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USA: Execution planned despite world court order: Humberto Leal García

, Index number: AMR 51/052/2011

Humberto Leal García, a Mexican national, is scheduled to be put to death in Texas on 7 July 2011. He was denied his consular rights after his arrest. If allowed to proceed, his execution would violate international law and a binding order from the International Court of Justice (ICJ).

UA: 178/11 Index: AMR 51/052/2011 USA Date: 14 June 2011
Humberto Leal García, a Mexican national, is scheduled to be put to death in Texas on 7 July.
He was denied his consular rights after his arrest. If allowed to proceed, his execution would
violate international law and a binding order from the International Court of Justice (ICJ).
Humberto Leal García was sentenced to death in 1995 for the murder of 16-year-old Adria Sauceda on 21 May
1994 in San Antonio, Texas. Humberto Leal was 21 years old at the time of the crime. He is now 38. Although he is
a Mexican national, he was never informed after his arrest of his right to seek consular assistance “without delay,
as required under article 36 of the Vienna Convention on Consular Relations (VCCR). Indeed, he was charged, tried
and sentenced to death without being told of this right. Timely access to consular assistance can be a critical fair
trial safeguard, particularly in a capital justice system where the legal representation provided by the state to
defendants who cannot afford to retain their own lawyer has often been grossly inadequate. The government of
Mexico has asserted that it could have assisted the defence investigation of the case, provided funds for experienced
investigators and mental health experts, and taken measures to ensure that Humberto Leal was represented by
competent attorneys. In the absence of consular assistance, Humberto Leal, who had no experience of the criminal
justice system, was appointed lawyers whose quality of representation has been called into serious question.
It is now over seven years since the International Court of Justice (ICJ) ruled that the USA had violated article 36 of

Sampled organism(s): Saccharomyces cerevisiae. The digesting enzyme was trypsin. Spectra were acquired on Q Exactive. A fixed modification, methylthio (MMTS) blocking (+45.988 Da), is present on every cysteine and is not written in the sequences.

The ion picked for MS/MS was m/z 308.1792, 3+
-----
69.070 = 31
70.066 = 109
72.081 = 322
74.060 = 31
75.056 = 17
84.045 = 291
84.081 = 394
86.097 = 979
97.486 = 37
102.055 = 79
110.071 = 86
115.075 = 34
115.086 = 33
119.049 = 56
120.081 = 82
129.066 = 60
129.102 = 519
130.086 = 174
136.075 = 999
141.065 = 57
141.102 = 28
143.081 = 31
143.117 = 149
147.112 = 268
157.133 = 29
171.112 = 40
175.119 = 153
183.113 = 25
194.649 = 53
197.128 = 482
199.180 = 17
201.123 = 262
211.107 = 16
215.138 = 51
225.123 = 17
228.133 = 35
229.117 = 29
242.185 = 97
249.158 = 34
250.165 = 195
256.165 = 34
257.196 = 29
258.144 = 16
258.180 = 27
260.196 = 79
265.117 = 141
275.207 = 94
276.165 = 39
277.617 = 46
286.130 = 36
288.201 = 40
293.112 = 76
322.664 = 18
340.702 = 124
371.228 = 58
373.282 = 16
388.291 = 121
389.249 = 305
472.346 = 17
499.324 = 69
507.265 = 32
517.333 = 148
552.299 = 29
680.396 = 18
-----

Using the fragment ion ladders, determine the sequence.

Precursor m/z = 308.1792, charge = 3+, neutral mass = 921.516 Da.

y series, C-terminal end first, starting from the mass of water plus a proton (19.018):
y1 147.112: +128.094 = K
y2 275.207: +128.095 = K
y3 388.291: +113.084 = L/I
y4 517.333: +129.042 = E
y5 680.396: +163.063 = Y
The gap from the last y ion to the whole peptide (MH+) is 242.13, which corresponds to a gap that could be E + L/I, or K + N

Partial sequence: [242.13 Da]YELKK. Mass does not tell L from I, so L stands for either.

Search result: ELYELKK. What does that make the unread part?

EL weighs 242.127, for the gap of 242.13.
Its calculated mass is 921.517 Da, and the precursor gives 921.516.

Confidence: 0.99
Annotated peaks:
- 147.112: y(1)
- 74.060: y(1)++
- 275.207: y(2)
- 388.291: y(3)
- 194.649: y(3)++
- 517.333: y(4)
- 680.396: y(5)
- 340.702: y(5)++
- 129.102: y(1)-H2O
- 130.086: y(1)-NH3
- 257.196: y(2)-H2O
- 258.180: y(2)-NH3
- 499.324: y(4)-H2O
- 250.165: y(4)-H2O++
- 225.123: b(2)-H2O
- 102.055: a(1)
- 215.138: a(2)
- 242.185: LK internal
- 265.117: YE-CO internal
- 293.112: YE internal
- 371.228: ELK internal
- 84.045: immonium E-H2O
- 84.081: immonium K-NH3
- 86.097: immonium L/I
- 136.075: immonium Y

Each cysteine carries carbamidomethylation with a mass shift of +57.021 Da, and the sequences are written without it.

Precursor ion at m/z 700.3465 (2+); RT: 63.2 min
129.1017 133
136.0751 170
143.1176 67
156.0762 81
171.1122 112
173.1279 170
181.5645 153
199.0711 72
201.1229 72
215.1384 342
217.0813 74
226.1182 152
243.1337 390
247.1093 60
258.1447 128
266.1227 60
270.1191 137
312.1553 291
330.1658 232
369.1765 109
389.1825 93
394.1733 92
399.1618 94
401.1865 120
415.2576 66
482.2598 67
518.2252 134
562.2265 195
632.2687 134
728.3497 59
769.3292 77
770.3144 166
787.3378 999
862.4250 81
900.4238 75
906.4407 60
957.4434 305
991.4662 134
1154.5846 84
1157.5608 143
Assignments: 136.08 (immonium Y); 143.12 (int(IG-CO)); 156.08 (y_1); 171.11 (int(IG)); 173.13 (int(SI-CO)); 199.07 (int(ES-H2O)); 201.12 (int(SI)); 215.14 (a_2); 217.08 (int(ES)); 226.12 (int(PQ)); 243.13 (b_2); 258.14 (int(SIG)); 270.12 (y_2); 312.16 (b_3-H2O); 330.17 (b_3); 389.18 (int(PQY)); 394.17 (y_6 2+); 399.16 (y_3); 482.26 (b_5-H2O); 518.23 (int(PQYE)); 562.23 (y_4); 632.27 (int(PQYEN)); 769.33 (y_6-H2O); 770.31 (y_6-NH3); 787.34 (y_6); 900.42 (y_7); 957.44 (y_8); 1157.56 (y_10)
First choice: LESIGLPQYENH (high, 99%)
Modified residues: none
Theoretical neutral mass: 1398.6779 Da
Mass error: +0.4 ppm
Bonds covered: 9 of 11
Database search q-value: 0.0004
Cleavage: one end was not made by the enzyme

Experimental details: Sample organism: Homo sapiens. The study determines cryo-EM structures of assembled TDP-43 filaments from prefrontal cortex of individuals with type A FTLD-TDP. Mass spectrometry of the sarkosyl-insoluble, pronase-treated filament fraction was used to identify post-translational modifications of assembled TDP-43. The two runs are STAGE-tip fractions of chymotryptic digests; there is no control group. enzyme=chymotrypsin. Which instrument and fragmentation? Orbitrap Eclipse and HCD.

the VCCR in the cases of 51 Mexican men including Humberto Leal who had been sentenced to death in the
USA. The ICJ ordered the USA to provide judicial “review and reconsideration” of the convictions and sentences to
determine if the defence of these individuals had been harmed by the VCCR violations. After the 2008 execution in
Texas of one of these men (see http://www.amnesty.org/en/library/info/AMR51/089/2008/en), Mexico returned to the
ICJ, which confirmed in 2009 that its original ruling, including that Humberto Leal not be executed pending such
review and reconsideration, was “fully intact” and placed an obligation on the USA which “must be performed
unconditionally; non-performance of it constitutes internationally wrongful conduct”. Any aspects of domestic law
hindering compliance were no excuse, the ICJ emphasised, stating that the USA must “rapidly” find an “effective”
means of complying.
On 14 June, Senator Patrick Leahy introduced a bill in US Congress aimed at implementing the ICJ judgment, as
well as facilitating compliance with article 36 of the VCCR. Nevertheless, Humberto Leal currently faces execution
without having received the comprehensive judicial review and reconsideration ordered by the ICJ.
PLEASE WRITE IMMEDIATELY in English or your own language, in your own words:
Express concern that Texas is set to carry out the execution of Humberto Leal García in flagrant denial of an
order of the International Court of Justice (ICJ) that is legally binding on the USA;
Note that Humberto Leal was never advised of his right to seek consular assistance and that serious questions
have been raised about the quality of his legal defence at trial;
Call for Humberto Leal García’s death sentence to be commuted, or at minimum that a reprieve be granted
pending passage in Congress of legislation to implement the ICJ judgment of 2004.
Clemency Section, Texas Board of Pardons and Paroles
8610 Shoal Creek Blvd. Austin, TX 78757-6814, USA
Fax +1 512 467 0945
Email: bpp-pio@tdcj.state.tx.us
Salutation: Dear Board members
Governor Rick Perry, Office of the Governor,
PO Box 12428, Austin, Texas 78711-2428, USA
Fax: + 1 512 463 1849
Salutation: Dear Governor
Also send copies to diplomatic representatives of the USA accredited to your country. Check with your section office if sending appeals after the
above date.
Date: 14 June 2011
Established in 1945, the ICJ is the principal judicial organ of the United Nations. Among other things, its role is to settle, in
accordance with international law, legal disputes submitted to it by governments. Mexico brought its VCCR case against the USA